Learn about the program's unique curriculum, world-class faculty and convenient schedule. In just two years, you can earn your degree while still working full-time.
Richard Moss, Ph.D.
Senior Associate Dean for Basic Research, Biotechnology and Graduate Studies
Executive Director and Co-founder, M.S. in Biotechnology Program
Kurt Zimmerman, M.S.
Director, Industry Engagement, SMPH
Director, Master of Science in Biotechnology Program
Natalie Betz, Ph.D.
Associate Director and Faculty Instructor, Master of Science in Biotechnology Program
Bryan Husk, M.A.
Assistant Director, Master of Science in Biotechnology Program
Michele Smith, MS SCT(ASCP)
Program Manager, Master of Science in Biotechnology Program
The Master of Science of Biotechnology Program brings together the expertise of the University of Wisconsin's world-class faculty, and the applied experience of the region's most successful biotechnology leaders from private industry.
Colleen Adams, MTSC
Director, Regulatory Affairs
Natalie Betz, Ph.D.
Associate Director and Faculty Instructor
Master of Science in Biotechnology
Dave Lewis, Ph.D.
Chief Scientific Officer (former)
Jessica Martin Eckerly, M.B.A., M.S.
CEO and Co-Founder
Michelle Venturini, M.B.A., SPHR
Scott Wildman, Ph.D.
UW Carbone Cancer Center
The M.S. in Biotechnology program has over 350 alumni since its first graduates in 2004.
Each year the value of the alumni network strengthens as more students graduate and grow their careers.
Alumni by Graduating Class:
This second laboratory-intensive course explores biotechnologies with research, industrial and diagnostic applications—with a special emphasis on nucleic acid and protein analysis in diverse areas of biotechnology.
Classroom and lab activities include gene cloning, protein expression and purification on a manufacturing scale; the detection of genetically modified organisms and its implications for science and society; automation in biotechnology, and human genetic identity and its role in forensics.
You'll also hear guest lectures on directed evolution through protein engineering and DNA, protein and cell microarrays.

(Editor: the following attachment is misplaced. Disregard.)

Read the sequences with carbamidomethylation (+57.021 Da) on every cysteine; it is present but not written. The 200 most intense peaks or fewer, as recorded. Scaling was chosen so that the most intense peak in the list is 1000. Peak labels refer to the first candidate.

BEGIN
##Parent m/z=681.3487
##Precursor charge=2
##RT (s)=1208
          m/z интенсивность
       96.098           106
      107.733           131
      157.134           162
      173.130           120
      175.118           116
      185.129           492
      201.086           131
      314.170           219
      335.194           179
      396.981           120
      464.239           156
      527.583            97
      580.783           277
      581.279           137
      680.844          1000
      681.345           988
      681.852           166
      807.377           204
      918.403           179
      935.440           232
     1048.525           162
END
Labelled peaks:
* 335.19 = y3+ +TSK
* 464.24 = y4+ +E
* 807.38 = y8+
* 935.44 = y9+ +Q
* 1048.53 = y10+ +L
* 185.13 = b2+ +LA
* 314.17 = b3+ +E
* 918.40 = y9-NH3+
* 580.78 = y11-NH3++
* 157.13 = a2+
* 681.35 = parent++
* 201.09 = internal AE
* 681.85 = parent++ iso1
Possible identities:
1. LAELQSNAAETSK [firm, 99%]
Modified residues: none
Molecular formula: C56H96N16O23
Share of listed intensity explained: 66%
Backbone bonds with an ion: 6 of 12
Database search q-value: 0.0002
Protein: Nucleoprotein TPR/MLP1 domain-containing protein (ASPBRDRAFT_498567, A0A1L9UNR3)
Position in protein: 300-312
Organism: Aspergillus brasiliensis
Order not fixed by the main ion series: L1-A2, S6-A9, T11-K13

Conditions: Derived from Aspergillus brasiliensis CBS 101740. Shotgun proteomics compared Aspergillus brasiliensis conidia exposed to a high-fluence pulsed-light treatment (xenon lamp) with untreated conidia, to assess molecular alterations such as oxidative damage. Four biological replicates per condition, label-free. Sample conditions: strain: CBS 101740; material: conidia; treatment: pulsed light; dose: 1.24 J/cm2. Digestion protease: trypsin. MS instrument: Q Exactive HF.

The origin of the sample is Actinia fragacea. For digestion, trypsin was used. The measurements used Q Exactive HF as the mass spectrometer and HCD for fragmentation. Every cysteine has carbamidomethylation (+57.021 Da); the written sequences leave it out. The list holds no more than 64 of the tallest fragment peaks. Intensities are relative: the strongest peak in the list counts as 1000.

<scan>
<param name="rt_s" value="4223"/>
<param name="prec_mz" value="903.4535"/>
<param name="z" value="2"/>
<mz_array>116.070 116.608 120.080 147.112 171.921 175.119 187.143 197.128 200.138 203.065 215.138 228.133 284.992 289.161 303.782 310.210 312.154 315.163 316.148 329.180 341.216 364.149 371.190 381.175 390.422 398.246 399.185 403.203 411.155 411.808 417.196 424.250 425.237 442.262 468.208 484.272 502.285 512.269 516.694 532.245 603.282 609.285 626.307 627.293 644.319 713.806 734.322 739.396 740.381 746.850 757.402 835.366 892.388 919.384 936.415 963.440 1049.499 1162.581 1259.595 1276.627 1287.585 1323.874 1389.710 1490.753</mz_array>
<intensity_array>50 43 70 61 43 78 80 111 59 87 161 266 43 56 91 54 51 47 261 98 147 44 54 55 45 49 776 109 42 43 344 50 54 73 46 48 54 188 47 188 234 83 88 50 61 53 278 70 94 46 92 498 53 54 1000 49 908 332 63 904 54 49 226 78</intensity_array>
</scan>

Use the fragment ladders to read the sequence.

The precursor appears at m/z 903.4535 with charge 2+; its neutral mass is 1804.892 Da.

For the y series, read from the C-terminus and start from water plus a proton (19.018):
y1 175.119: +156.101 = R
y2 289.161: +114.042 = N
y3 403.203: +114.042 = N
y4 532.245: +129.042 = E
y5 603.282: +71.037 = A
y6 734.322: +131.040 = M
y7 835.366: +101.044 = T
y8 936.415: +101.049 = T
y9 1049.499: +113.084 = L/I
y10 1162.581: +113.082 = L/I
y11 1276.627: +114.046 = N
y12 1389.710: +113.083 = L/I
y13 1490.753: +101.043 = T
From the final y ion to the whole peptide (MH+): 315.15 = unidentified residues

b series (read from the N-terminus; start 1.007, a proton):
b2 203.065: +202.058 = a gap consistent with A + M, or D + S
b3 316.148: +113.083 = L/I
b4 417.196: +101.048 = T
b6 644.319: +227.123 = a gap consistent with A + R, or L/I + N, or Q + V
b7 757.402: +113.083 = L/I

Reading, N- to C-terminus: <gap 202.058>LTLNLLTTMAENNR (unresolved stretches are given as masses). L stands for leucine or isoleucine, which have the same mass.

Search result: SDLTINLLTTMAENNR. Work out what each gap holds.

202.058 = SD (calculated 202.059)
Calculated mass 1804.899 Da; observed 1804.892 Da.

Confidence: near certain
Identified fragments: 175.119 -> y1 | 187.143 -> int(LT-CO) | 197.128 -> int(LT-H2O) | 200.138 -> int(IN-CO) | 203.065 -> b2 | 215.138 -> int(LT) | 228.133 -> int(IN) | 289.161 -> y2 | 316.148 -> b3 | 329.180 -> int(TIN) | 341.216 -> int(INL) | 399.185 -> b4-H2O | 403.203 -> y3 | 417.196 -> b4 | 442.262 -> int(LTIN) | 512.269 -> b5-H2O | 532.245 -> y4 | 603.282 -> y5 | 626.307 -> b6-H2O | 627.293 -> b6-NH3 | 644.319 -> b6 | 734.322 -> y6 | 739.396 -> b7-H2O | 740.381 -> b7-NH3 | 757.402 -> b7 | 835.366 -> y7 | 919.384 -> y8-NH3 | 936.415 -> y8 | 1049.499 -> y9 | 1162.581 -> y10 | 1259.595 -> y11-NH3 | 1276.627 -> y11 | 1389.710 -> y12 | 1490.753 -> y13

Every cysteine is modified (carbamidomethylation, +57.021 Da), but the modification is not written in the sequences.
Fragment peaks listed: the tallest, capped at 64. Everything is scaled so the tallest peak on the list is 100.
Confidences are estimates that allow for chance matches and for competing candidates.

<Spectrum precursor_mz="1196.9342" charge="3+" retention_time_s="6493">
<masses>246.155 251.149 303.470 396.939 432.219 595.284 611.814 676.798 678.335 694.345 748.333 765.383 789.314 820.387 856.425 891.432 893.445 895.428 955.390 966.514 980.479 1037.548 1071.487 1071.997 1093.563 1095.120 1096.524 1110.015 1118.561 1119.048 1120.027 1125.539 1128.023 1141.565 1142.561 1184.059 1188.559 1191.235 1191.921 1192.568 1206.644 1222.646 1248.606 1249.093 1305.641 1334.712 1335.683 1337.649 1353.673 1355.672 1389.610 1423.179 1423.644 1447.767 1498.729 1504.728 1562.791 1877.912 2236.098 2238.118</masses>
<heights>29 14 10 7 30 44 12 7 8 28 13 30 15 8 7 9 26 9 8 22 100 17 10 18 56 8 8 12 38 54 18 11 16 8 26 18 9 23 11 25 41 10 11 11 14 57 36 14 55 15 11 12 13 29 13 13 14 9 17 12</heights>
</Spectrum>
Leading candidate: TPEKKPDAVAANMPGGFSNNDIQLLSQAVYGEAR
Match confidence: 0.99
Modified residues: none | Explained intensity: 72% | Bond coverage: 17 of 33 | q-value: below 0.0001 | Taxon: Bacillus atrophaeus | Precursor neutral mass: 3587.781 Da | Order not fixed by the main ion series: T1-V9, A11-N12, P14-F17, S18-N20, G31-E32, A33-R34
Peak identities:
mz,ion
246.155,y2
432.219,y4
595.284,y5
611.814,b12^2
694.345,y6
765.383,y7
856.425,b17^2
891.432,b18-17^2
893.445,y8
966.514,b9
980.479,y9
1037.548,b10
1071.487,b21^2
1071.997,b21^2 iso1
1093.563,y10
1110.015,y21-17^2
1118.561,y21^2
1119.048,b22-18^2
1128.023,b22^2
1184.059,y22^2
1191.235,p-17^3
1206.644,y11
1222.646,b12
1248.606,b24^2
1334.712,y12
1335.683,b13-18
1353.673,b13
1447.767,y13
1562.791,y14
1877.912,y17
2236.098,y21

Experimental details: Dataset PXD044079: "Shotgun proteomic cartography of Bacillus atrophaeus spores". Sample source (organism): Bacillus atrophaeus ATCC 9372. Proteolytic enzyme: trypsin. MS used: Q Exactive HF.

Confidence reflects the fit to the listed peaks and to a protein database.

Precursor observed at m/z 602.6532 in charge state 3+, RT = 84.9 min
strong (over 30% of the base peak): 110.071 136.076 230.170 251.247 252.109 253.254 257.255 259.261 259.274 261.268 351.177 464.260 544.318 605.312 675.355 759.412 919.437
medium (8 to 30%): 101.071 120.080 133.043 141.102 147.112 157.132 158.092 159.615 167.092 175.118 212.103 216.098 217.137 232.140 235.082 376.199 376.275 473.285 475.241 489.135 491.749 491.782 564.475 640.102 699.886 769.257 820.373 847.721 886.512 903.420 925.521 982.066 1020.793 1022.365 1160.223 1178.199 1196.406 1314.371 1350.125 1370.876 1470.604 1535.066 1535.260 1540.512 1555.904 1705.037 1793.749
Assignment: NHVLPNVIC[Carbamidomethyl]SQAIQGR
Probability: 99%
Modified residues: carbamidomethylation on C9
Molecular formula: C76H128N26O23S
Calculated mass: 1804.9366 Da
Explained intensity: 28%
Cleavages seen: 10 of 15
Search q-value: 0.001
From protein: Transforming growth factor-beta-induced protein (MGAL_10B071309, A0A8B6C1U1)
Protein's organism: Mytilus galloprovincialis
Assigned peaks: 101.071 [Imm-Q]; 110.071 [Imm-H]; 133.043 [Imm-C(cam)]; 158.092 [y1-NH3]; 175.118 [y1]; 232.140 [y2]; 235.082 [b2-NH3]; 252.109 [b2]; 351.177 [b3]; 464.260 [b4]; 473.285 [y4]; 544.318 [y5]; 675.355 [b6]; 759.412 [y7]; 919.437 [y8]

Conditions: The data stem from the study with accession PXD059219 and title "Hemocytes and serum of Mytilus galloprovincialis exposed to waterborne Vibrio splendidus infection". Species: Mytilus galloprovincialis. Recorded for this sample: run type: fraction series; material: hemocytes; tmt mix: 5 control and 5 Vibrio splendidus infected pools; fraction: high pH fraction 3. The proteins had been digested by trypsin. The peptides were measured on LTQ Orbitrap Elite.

The biomanufacturing laboratory component highlights many of the topics covered in Biotechnology Operations.
Here are some of the topics taught in this course:
Session 1a &1b: An introduction to Gene Cloning, Protein Expression, and Protein Purification; first laboratory exercises; Genetically modified organisms (GMOs) detection; Science, business, and regulatory impacts of GMOs in the agricultural biotechnology field.
Session 2a & 2b: GMO detection continued; Protein-based method, ELISA (Enzyme Linked Immuno Sorbent Assay) and immunoassay strip test used. Purify plasmid DNA from the mini cultures of bacteria and then analyze the plasmid DNA with restriction enzymes to verify the correct target gene insert is present; GMO PCR reaction used.
Session 3a & 3b: Inoculate and induce a fermentation culture of bacteria containing the target protein (zbFGF) using fermentors; Perform optimization, and batch record generation; Instruction on using of BioFlo fermentors. Process induced bacterial culture by centrifuging and will prepare a crude cell lysate, which will be subsequently purified in Sessions 4 and 5 and analyzed in Session 5; Batch record generation and product specifications will continue; Prepare solutions for chromatography downstream purification.
Session 4a & 4b: Cation exchange chromatography on the crude bacterial lysate generated in Session 3b, using a Bio-Rad DuoFlow FPLC (Fast Performance Liquid Chromatography) system; Introduction to concepts surrounding genetic identity. Ppurify their own genomic DNA from cheek cells (buccal swabs); DNA will then be tested for genotyping their own samples; Analyze samples collected in a mock criminal case as well by purifying "touch DNA" using an automated magnetic silica purification method.
Session 5a & 5b: Final formulation step of the target protein using tangential flow filtration or dialysis; Vialing to store the purified zbFGF product; Analyze and interpret the results of the STR genotyping reactions and discuss allele frequencies and the probability of specific genotypes and the power of discrimination or exclusion. Perform final analysis of the purified target zb-FGF protein; protein concentration determined using a commercially available colorimetric protein assay (BCA), while the purity and integrity of the final purified target protein will be determined using Experion chip analysis; Guest lecture on the science and business of genetic identity analysis.
Session 6a & 6b: Tour Exact Sciences manufacturing/testing site and the Feynman Center (Promega GMP Biomanufacturing Facility). Deliver poster presentations with partners on their assigned topics.
Session 7a & 7b: Introduction to laboratory automation and its role in biotechnology; Guest lecture on "Directed Evolution" (protein engineering) and role it plays in biotechnology. Tour and view demonstrations of various automated platforms in the R&D Integrated Systems laboratory at Promega Corporation. "Epigenetics/Epigenomics" introduced and significance in biotechnology discussed.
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